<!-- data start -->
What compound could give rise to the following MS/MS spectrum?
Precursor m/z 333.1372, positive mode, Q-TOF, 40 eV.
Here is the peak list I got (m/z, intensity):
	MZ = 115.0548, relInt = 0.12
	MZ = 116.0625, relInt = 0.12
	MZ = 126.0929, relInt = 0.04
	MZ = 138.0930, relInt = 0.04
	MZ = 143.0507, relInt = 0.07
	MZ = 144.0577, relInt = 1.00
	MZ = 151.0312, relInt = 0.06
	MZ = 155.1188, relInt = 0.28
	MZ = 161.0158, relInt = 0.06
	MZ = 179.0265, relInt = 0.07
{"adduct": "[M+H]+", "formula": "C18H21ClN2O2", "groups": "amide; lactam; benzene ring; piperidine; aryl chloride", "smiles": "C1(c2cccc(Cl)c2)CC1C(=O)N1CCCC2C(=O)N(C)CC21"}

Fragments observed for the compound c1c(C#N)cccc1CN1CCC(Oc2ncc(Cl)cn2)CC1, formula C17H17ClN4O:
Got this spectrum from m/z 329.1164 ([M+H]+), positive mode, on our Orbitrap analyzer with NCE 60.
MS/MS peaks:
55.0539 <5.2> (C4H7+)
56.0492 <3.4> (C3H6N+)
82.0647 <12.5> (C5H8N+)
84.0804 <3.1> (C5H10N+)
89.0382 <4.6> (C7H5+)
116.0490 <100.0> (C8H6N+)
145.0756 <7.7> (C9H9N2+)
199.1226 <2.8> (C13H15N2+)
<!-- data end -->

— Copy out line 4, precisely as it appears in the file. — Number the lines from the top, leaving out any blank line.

	MZ = 115.0548, relInt = 0.12